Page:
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Reaction to snow closures

Discussion in 'Personal' started by Lucilla90, Mar 1, 2018.

  1. moonpenny

    moonpenny Occasional commenter

    I think where you live makes a difference. When I lived in Sheffield in an estate that could only be accessed by driving up and down hills, it was sometimes impossible to get on to the main roads. Where I live now is very flat with no hills so it is much easier to drive. Plus we hardly ever get snow.

    The other thing is that many people drive to work and combine that with driving their children to school. Driving in the rush hour and during school drop off times, makes this area very heavy in traffic so I can understand why schools decide to close. I think it is a sensible decision in terms of preventing unnecessary road accidents and leaving the roads free for those who really need to use them.
    Jesmond12, cheesypop and InkyP like this.
  2. klavender85

    klavender85 New commenter

    Now that is what being a mum is about! I remember many a times of my parents having to pick me up in all sorts of places in all kinds of weather. As an adult, it makes me appreciate them even more. :D
  3. cheesypop

    cheesypop Senior commenter

    ‘My Jonny missed out on the once in a lifetime experience of being part of a zombie attack. How dare the teacher stop him? What? Would I have want him attacked? Well no, he’s got his exams coming up. The maths teacher should have taken the pupils out but stood in front of them to protect them while teaching algebraic equations. But not if it was cold. Our Jonny doesn’t like the cold...’
    strawbs and grumpydogwoman like this.
  4. les25paul

    les25paul Star commenter

    Some people really need to take a reality check.

    We are not talking about a few flakes of snow here but severe weather with red and amber warnings across the country. And we are not talking about the 1960s when many people could walk to school or work, today most take to the roads for their commute.

    Combine severe weather conditions with lots of traffic and you will have chaos (and a few deaths :(). As much traffic as possible needs to be off the roads today and tomorrow so the really essential stuff can get through. That doesn't include teachers or many other workers.

    Today in my non-teaching place of work we were told to buzz off early to avoid the predicted bad weather coming. We were also told if the situation doesn't improve tomorrow then we were not to come in. They did mention something about "working from home" so I shall be working on my motorbike :D.
    strawbs, InkyP and cheesypop like this.
  5. NikiDoha

    NikiDoha New commenter

    One of our members of staff ended up in a ditch yesterday trying to get in, load of supply because people are stuck in rural villages was terrified driving today especially with my little one in the car. Slid past a junction because I literally couldn't stop. I'm in work, but I'm not very amused about it. Sorry but mine and my daughters well being comes before the children I teach. If its like this tomorrow I wont be venturing in, school open or not. Not lazy, just sensible. :D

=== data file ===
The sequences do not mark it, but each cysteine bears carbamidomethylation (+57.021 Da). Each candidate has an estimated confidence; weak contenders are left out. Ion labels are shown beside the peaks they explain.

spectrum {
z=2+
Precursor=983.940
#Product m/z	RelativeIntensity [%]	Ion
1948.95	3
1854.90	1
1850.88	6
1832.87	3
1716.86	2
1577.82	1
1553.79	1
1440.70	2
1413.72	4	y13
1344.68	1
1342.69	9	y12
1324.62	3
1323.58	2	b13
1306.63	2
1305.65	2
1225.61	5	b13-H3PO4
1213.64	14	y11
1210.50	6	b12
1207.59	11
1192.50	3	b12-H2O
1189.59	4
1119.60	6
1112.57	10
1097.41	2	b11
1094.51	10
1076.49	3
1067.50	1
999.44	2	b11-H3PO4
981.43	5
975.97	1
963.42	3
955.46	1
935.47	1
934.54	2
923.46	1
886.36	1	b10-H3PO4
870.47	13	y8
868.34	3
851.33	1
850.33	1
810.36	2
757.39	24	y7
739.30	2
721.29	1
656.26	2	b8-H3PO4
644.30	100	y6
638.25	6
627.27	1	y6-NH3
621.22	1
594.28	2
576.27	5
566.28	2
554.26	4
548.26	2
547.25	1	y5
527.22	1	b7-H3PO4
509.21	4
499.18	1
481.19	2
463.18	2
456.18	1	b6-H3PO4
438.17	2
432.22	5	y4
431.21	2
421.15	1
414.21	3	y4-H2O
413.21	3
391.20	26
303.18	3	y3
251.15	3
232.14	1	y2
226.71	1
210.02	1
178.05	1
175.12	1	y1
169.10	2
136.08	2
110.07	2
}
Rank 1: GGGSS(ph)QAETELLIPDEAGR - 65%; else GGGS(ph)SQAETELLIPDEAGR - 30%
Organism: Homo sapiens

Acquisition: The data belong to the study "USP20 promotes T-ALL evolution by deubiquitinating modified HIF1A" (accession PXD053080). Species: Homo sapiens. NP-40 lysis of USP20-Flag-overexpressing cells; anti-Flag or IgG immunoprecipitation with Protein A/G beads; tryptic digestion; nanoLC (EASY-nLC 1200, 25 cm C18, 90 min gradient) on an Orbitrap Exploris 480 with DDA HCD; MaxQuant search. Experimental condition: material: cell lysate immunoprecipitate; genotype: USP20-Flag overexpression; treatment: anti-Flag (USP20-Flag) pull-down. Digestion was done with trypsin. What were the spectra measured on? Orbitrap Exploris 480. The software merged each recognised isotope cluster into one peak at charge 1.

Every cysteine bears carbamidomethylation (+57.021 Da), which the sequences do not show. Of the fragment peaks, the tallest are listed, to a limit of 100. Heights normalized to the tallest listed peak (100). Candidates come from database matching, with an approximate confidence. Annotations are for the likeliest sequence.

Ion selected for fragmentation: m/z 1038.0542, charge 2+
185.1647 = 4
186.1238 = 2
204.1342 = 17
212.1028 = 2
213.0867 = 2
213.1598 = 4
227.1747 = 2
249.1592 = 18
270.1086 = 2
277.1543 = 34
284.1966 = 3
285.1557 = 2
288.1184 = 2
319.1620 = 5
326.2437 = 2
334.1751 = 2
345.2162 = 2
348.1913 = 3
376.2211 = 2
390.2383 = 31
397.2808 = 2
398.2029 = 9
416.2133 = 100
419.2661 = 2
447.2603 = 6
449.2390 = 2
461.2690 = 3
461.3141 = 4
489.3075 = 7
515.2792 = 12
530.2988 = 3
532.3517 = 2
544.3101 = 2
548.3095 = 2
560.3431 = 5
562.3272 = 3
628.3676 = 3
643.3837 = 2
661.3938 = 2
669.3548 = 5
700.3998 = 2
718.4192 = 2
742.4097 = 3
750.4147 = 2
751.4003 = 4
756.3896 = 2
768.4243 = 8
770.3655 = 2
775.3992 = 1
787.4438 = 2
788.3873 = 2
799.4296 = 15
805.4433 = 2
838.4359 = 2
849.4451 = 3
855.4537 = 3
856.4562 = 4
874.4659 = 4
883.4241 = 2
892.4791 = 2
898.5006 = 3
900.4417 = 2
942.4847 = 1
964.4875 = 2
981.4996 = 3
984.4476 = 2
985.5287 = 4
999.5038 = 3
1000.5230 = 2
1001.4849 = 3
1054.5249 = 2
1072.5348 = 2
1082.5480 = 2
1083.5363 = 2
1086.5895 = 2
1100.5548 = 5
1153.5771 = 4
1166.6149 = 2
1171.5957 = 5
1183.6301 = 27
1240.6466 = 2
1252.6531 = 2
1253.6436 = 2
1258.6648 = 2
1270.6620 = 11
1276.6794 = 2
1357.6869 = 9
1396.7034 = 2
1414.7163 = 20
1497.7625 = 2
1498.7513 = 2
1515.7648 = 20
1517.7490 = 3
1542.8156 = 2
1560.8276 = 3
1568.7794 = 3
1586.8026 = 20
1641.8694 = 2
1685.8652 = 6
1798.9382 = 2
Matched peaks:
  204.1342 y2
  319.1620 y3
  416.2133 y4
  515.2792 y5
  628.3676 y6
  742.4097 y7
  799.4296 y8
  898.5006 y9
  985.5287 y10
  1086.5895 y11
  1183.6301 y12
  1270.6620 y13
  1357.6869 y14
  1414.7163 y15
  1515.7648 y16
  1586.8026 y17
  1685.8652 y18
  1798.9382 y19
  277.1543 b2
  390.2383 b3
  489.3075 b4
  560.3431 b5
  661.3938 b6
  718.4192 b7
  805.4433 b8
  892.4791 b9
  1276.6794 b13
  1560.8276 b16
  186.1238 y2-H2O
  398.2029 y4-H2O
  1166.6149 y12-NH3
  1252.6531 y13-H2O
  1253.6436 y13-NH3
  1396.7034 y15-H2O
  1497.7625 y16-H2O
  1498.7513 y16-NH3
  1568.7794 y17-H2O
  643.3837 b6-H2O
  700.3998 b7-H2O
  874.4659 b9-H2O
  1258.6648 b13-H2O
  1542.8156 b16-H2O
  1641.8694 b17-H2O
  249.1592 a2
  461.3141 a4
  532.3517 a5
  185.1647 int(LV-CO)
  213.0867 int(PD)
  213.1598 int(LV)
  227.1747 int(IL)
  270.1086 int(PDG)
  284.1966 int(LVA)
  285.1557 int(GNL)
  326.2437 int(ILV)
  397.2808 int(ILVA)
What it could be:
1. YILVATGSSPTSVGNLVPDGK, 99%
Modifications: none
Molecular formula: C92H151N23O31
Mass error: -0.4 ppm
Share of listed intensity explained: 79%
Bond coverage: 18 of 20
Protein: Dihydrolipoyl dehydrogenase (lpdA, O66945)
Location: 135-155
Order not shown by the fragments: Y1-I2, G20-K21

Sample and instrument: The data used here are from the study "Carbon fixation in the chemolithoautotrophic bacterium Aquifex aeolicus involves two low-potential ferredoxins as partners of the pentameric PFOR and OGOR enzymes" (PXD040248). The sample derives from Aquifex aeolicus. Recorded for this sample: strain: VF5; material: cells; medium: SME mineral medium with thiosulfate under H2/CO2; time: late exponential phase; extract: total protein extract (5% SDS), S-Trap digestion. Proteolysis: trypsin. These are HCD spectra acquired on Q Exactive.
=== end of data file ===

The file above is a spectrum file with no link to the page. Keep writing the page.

6. Jesmond12

    Jesmond12 Star commenter

    We were supposed to go to a concert in Bakewell on Saturday. I have just had an email from the ticket agency advising us that the concert has been cancelled due to the adverse weather.

    Am I angry - no. Disappointed - yes but completely understandable in view of the conditions around here and the forecast for the next couple of days.
  7. lizziescat

    lizziescat Star commenter

    I assume the adverse reaction (but not the name calling) is because parents will have to take a day off work to look after their children.
    But surely, as they are able to go to work (because they can walk/their roads are clear etc) then they can take their children with them. Perhaps the office/shop/bank/warehouse/piolice station) could organise a creche for the little ones.

    No? - they're not a childminding service?

    MissMinton, strawbs, Laphroig and 9 others like this.
  8. Lazycat

    Lazycat Senior commenter

    When I first started teaching we were expected to report to our nearest school and teach there for the day in attempt to keep them open. That’s not possible anymore and so the schools must close.
  9. sbkrobson

    sbkrobson Star commenter

    Warning-this post contains an overabundance of upper case as a reflection of frequent exposure to today's local radio broadcasts.

    This is a pretty thorough debate on why we close and who it hurts and if we really need to, so it surprises me that the number one cause of the school closure issue in most cases has not been mentioned, namely that the roads are not being gritted properly anymore.
    That's quite a nifty cover up, repeatedly saying it is TREACHEROUS on the radio, when actually they ought to be saying is YOUR COUNCIL CANNOT AFFORD TO KEEP THE ROADS FUNCTIONAL IN THE WAY THAT HAS HISTORICALLY ALWAYS WORKED.